For some, travel is a pastime; for others, it’s a permanent state of being.
Airbnb booking data highlighted 84 people who’ve been to 20 or more countries just in the year, and others who’ve traveled to dozens, even hundreds of cities using Airbnb.
Some were enjoying extended honeymoons or gap years, while others were retirees savoring long-awaited world tours. Many others were ‘digital nomads’: People who work as they travel, drawing inspiration from new places and experiences that shape their creative passions.
These types of extended trips are becoming more popular among Airbnb travelers: The number of travelers who racked up 20 or more new passport stamps staying in Airbnb listings over the past 12 months is up 27 percent from a year ago.
We spoke with three long-term travelers on what led them to hit the road permanently – and how they make their dreams flourish without a permanent address.
Rachman Blake | Writer & Comedian | Currently in Mumbai, India
It all started with a breakup. That’s one of the reasons I dove into stand-up comedy. Comedy became therapy for me. So along with some other performers, I started a live show about dating: the good, the bad, and the funny of romance in this day and age.
We traveled around for about a year, and decided that in order for this to work, we’d have to take the show everywhere. We used Facebook ads to gauge interest in our show and found out that there were plenty of people in each major city to pull it off.
We did Romania, and then a new country every week: that’s one of the cool things about Europe. After doing three months of successful shows, we decided to do a worldwide tour.
We always try to book a place to live that’s close to the venue. And the only way to do that consistently is through Airbnb. All you want to do is concentrate on the show, and not worry too much about finding accommodations.
One of the coolest things is being challenged on a daily basis, learning what dating is like in that culture, and putting together a show that works in a culture with a different set of values. We also work with local comedians, collaborating with local acts that can talk about dating in a way that we can’t.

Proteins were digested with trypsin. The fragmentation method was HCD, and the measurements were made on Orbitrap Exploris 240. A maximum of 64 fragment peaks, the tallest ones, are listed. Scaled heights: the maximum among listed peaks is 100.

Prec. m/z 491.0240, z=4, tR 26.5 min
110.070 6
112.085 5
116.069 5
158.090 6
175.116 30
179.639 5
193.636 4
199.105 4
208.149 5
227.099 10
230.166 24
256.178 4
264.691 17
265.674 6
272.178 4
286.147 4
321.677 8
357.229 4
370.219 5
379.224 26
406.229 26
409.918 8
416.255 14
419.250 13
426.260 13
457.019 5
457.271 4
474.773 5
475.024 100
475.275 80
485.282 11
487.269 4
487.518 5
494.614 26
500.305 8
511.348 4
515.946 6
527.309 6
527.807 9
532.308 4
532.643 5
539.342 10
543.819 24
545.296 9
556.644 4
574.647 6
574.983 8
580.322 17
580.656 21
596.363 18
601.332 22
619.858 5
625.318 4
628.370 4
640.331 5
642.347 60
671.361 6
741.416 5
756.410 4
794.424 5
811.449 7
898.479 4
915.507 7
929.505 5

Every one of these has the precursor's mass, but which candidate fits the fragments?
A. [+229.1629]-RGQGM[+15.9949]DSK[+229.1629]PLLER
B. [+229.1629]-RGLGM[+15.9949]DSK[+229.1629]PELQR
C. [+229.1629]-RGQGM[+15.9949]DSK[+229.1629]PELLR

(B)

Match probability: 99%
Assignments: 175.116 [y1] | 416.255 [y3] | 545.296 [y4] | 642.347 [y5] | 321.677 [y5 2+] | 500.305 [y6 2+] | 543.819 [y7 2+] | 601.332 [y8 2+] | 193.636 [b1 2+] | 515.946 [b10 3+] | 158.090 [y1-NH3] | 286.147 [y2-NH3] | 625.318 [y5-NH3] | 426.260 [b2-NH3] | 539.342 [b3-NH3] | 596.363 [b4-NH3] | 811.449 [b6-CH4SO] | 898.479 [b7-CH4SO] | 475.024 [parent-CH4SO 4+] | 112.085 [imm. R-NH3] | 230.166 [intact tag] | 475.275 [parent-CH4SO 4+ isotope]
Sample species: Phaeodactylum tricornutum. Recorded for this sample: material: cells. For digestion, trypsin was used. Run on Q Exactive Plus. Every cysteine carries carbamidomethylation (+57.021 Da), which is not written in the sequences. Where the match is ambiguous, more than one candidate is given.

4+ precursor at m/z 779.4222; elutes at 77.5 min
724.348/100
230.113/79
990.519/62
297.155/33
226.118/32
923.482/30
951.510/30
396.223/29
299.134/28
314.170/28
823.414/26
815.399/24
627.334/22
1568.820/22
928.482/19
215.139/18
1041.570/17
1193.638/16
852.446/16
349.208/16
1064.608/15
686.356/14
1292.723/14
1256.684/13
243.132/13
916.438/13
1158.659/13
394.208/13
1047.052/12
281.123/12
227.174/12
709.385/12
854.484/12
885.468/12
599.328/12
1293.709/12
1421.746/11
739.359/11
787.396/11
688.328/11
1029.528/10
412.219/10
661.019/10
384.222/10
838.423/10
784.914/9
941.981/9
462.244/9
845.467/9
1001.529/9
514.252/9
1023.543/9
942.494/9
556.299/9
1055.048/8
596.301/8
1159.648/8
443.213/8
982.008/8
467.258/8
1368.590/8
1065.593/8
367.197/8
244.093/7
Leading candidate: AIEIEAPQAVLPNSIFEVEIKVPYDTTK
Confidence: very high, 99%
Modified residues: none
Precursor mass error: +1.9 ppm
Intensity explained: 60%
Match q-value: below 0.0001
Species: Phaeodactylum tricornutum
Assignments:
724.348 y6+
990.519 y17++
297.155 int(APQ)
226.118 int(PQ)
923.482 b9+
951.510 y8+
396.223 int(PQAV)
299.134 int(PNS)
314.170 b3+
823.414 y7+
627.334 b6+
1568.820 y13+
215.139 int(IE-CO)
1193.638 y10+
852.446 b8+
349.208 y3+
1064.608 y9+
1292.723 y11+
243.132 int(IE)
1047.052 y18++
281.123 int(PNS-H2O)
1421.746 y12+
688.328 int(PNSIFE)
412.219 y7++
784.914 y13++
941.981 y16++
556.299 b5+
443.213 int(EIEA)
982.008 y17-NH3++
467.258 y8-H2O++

I’ve talked to Airbnb hosts about the local culture, and that perspective helps us to make the show more universal. It’s made us all better performers in the end. We’re more versatile and well-rounded.
We’ve been to over 20 cities, and it will be close to 60 cities over the next year. You definitely see cultural differences in dating – the horror stories really differ – but in all the countries we’ve been to, we’ve all been in agreement that dating sucks.
Ellany Lea | Psychotherapist & Coach | Currently in Madrid, Spain
My parents are Taiwanese, but I was born and raised in Canada. I was a slow-to-start traveler, I wasn’t raised on a cruise ship; my parents weren’t diplomats. I was the eldest in the family, which means it’s my job to take care of all my siblings and my parents. Family is a big thing: You put everyone’s needs before your own. Eventually, my dad retired, and I brought my parents to Vancouver. Then it was like, okay, you’re retired, the brothers are grown up – time to take off traveling.
My original degree was in electrical engineering, but I wanted to go overseas. Just to do real work that matters to people. So I went to Rwanda, and that in a way became an addiction: You meet strangers who take you in, and you bond with. In that work, a lot of the new placements stayed with me, so my apartment became like an Airbnb before Airbnb. Later, when I lost my apartment in Toronto, I found a temporary place on Airbnb. It turned out my host had friends who worked in international aid and we had the greatest conversations. From then on, I’ve only used Airbnb when I travel.
That led me to a job with Doctors without Borders in New York. I was their international online strategist. That led me to leadership training: I got trained and certified as a coach, and then as a psychotherapist.